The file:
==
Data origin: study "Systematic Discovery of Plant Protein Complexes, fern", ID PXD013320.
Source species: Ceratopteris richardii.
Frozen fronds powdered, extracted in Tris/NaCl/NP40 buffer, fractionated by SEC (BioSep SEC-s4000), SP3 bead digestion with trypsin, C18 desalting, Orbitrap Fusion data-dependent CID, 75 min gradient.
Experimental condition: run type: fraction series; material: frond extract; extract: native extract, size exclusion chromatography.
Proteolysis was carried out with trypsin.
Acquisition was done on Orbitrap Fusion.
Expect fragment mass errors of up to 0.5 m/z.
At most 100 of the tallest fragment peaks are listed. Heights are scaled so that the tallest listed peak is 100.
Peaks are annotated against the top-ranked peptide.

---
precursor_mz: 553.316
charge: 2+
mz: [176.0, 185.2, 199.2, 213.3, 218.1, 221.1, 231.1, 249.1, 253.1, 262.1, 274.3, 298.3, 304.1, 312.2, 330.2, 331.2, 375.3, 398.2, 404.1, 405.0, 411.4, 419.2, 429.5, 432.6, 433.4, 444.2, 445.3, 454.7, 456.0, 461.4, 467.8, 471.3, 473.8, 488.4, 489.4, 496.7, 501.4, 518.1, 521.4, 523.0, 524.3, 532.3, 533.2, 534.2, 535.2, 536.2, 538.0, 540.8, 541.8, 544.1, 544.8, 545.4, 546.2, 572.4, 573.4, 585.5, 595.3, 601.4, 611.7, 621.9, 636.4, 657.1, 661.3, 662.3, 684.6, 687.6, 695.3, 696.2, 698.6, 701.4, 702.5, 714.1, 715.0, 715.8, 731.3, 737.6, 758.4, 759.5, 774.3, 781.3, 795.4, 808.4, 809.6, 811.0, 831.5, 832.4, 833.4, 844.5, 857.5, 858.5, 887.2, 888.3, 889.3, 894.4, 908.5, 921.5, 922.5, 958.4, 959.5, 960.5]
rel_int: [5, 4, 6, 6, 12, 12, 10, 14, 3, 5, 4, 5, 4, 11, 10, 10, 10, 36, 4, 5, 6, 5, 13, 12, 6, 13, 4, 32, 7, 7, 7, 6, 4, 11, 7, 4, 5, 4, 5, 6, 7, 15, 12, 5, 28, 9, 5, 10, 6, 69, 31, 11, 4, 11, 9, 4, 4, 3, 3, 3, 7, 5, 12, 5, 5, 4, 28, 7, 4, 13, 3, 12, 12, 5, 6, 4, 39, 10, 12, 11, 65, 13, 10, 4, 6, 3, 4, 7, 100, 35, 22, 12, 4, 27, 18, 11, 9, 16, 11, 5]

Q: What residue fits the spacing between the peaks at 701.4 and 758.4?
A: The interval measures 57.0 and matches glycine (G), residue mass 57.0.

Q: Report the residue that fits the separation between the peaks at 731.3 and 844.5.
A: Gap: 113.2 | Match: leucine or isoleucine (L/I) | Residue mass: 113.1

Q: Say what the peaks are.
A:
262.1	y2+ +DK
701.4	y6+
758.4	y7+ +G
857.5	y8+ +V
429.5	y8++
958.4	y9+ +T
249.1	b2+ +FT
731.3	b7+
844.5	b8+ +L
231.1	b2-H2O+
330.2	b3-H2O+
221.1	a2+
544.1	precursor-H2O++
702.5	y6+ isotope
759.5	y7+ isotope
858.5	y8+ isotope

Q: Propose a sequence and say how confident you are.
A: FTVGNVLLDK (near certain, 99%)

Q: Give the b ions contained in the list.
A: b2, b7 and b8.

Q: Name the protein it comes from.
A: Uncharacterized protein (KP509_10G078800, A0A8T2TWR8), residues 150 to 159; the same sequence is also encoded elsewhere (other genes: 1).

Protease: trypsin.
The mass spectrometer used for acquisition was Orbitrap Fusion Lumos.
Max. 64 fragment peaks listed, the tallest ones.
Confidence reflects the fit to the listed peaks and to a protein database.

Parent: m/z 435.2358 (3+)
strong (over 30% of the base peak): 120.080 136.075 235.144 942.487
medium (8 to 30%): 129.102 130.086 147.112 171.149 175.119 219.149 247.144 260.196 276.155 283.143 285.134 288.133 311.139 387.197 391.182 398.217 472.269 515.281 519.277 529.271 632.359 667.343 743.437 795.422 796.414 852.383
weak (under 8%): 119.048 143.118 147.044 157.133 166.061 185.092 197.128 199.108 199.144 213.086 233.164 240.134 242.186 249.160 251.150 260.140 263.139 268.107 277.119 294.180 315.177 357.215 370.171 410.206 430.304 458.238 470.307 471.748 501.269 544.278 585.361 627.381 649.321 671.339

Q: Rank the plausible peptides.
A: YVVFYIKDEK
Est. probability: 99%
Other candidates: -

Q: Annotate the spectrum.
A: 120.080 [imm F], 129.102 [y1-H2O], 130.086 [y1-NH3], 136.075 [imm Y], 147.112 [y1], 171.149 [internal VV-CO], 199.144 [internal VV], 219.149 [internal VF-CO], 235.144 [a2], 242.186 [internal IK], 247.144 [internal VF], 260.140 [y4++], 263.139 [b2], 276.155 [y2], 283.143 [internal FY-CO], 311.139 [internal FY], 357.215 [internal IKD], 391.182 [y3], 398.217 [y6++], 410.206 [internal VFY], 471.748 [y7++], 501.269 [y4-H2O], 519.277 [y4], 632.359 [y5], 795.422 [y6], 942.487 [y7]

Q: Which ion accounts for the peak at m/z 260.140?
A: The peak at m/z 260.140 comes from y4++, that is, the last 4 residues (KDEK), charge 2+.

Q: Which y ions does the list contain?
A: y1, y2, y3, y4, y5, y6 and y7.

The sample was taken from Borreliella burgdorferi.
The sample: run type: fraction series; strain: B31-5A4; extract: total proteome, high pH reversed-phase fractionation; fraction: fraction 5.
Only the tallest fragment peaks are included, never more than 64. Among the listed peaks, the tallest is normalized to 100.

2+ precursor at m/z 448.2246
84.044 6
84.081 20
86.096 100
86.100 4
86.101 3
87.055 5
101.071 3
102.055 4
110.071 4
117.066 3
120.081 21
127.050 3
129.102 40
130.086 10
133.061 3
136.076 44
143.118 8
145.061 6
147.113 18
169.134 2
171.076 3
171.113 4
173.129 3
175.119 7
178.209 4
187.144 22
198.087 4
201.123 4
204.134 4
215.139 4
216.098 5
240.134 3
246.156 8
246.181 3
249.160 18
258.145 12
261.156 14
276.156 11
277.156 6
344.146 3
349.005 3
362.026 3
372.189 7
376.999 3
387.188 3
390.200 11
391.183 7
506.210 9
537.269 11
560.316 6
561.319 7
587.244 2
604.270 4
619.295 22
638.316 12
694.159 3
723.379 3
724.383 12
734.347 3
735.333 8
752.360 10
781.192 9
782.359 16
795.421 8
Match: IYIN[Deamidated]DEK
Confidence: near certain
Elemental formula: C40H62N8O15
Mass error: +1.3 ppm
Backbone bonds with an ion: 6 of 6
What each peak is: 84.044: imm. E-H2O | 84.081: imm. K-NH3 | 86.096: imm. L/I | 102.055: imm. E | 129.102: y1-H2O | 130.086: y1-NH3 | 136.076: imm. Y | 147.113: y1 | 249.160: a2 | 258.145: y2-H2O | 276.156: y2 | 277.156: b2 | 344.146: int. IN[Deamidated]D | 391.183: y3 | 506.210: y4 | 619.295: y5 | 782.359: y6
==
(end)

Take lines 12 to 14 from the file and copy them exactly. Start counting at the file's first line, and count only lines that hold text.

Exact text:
charge: 2+
mz: [176.0, 185.2, 199.2, 213.3, 218.1, 221.1, 231.1, 249.1, 253.1, 262.1, 274.3, 298.3, 304.1, 312.2, 330.2, 331.2, 375.3, 398.2, 404.1, 405.0, 411.4, 419.2, 429.5, 432.6, 433.4, 444.2, 445.3, 454.7, 456.0, 461.4, 467.8, 471.3, 473.8, 488.4, 489.4, 496.7, 501.4, 518.1, 521.4, 523.0, 524.3, 532.3, 533.2, 534.2, 535.2, 536.2, 538.0, 540.8, 541.8, 544.1, 544.8, 545.4, 546.2, 572.4, 573.4, 585.5, 595.3, 601.4, 611.7, 621.9, 636.4, 657.1, 661.3, 662.3, 684.6, 687.6, 695.3, 696.2, 698.6, 701.4, 702.5, 714.1, 715.0, 715.8, 731.3, 737.6, 758.4, 759.5, 774.3, 781.3, 795.4, 808.4, 809.6, 811.0, 831.5, 832.4, 833.4, 844.5, 857.5, 858.5, 887.2, 888.3, 889.3, 894.4, 908.5, 921.5, 922.5, 958.4, 959.5, 960.5]
rel_int: [5, 4, 6, 6, 12, 12, 10, 14, 3, 5, 4, 5, 4, 11, 10, 10, 10, 36, 4, 5, 6, 5, 13, 12, 6, 13, 4, 32, 7, 7, 7, 6, 4, 11, 7, 4, 5, 4, 5, 6, 7, 15, 12, 5, 28, 9, 5, 10, 6, 69, 31, 11, 4, 11, 9, 4, 4, 3, 3, 3, 7, 5, 12, 5, 5, 4, 28, 7, 4, 13, 3, 12, 12, 5, 6, 4, 39, 10, 12, 11, 65, 13, 10, 4, 6, 3, 4, 7, 100, 35, 22, 12, 4, 27, 18, 11, 9, 16, 11, 5]